Blues seek defense against offensively-challenged Ducks

The St. Louis Blues want to tighten their defense when they go to the Anaheim Ducks on Saturday.

On The Other Hand, the Ducks will look for more offense throughout the very first of back-to-back video games in between the groups at Honda Center.

This West Division set pits the NHL’s lowest-scoring team this season against one of the league’s most porous defenses.

The Blues allowed an average of 3.71 goals (28th in the NHL) and 33.3 shots per game (27th) in their very first seven video games. Their 69.7 percent penalty-killing rate ranked 28th.

The Ducks averaged a league-worst 1.75 goals in their first eight games. Opponents have outshot them 98-55 in the past three contests.

“It’s frustrating, for sure,” Ducks winger Jakob Silfverberg said after his group fell to the Arizona Coyotes 3-2 Thursday night. “When we feel like it’s maybe not them doing their best, rather it’s us shooting ourselves in the foot.”

Anaheim opened the season with a 0-for-17 power-play slump before Danton Heinen finally broke through with the man advantage versus the Coyotes.

But that wasn’t enough to propel the Ducks to victory.

“You’d like to at least grab a point if you can’t get the win, and with that power-play goal, we were excited to finally get one in the net,” Anaheim coach Dallas Eakins said. “So it’s a pretty empty feeling right now.”

The Blues are coming off a wild, 5-4 shootout road victory over the Vegas Golden Knights Tuesday night. The NHL postponed their Thursday rematch against due to a COVID-19 outbreak within the Golden Knights.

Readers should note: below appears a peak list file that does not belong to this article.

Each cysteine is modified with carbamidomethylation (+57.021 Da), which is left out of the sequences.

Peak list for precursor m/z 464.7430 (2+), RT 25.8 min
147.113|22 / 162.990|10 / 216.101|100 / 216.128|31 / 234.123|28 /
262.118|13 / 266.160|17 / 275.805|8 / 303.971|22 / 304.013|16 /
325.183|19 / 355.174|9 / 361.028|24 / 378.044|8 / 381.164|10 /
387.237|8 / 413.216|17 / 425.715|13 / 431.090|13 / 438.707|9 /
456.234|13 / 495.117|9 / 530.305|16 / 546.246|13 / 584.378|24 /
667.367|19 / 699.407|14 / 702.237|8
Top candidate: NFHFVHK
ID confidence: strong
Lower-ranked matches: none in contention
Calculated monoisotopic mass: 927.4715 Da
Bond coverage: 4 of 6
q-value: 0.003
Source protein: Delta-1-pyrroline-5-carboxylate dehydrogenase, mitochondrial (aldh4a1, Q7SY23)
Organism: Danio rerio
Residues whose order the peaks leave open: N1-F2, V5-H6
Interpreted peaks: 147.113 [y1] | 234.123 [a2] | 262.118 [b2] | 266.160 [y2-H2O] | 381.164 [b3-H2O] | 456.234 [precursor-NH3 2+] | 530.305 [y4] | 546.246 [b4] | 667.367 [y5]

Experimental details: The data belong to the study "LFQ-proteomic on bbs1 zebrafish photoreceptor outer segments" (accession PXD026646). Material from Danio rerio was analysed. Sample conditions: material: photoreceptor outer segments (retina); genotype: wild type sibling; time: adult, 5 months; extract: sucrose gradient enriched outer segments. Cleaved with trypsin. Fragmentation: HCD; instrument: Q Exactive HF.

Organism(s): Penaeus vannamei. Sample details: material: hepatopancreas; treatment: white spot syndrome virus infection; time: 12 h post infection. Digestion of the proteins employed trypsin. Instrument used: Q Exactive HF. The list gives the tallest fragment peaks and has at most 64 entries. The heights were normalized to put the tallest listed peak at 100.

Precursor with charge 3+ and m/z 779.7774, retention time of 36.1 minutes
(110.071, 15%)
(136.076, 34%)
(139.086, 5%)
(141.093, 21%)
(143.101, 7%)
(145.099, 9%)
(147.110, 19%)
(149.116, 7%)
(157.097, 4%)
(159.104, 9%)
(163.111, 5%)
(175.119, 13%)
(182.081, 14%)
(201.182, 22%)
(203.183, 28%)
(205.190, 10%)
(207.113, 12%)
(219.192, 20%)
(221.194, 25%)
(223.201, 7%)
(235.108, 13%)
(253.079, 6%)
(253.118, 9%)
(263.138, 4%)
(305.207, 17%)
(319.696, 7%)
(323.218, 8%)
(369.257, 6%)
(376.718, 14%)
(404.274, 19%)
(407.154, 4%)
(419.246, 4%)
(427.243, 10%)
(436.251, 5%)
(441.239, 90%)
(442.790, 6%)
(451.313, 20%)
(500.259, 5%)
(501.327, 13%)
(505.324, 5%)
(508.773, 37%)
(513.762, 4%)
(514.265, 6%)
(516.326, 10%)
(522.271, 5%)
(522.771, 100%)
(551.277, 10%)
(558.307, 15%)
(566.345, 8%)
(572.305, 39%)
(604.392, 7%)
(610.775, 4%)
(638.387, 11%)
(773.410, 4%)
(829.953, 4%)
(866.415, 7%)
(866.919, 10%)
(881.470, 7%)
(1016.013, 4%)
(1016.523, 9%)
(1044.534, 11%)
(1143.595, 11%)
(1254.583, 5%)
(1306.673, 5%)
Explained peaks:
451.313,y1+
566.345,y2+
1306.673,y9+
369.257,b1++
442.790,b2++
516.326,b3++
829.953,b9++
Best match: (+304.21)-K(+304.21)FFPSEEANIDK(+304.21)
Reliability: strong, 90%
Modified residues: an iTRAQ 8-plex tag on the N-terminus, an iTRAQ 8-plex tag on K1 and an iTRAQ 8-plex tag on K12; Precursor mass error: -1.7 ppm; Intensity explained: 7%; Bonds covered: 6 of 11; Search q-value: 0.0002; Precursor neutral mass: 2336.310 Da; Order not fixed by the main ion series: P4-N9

Blues goaltender Jordan Binnington made 42 saves Tuesday night.

“I think it starts in the offensive zone, personally,” Blues coach Craig Berube said. “Forechecking, reloading, breaking plays up. That’s where it all starts. And we’ve played some games like that this year, where we’ve given up in the 20s in shots.

“And that’s where we want to be. That’s where we’ve been the last two years and we gotta get there. But we’ve got new players and it’s just a new year. So we gotta keep hammering away at it and get it right.”

The Ducks have remained competitive thanks to the strong play of goaltender John Gibson (3-2-2, 1.87 goals-against average). The Blues have survived their shaky start despite putting extra pressure on Binnington (4-1-1, 2.74 GAA).

The Blues were short-handed 36 times in their first seven games and they allowed 11 power-play goals, which were the most in the NHL through Thursday’s games.

“Right now, we’re a little bit loose,” said center Brayden Schenn said, who leads the Blues with four goals. “Not tight enough defensively in all three zones and it’s allowing them to get a lot of chances. We’re relying on our goalies, and in the video games that (Binnington’s) played, definitely too, he’s making save after save. Big conserves and timely saves — and we simply gotta have the ability to assist him out a bit more.”

–Field Level Media

Jobber Wiki author Frank Long contributed to this report.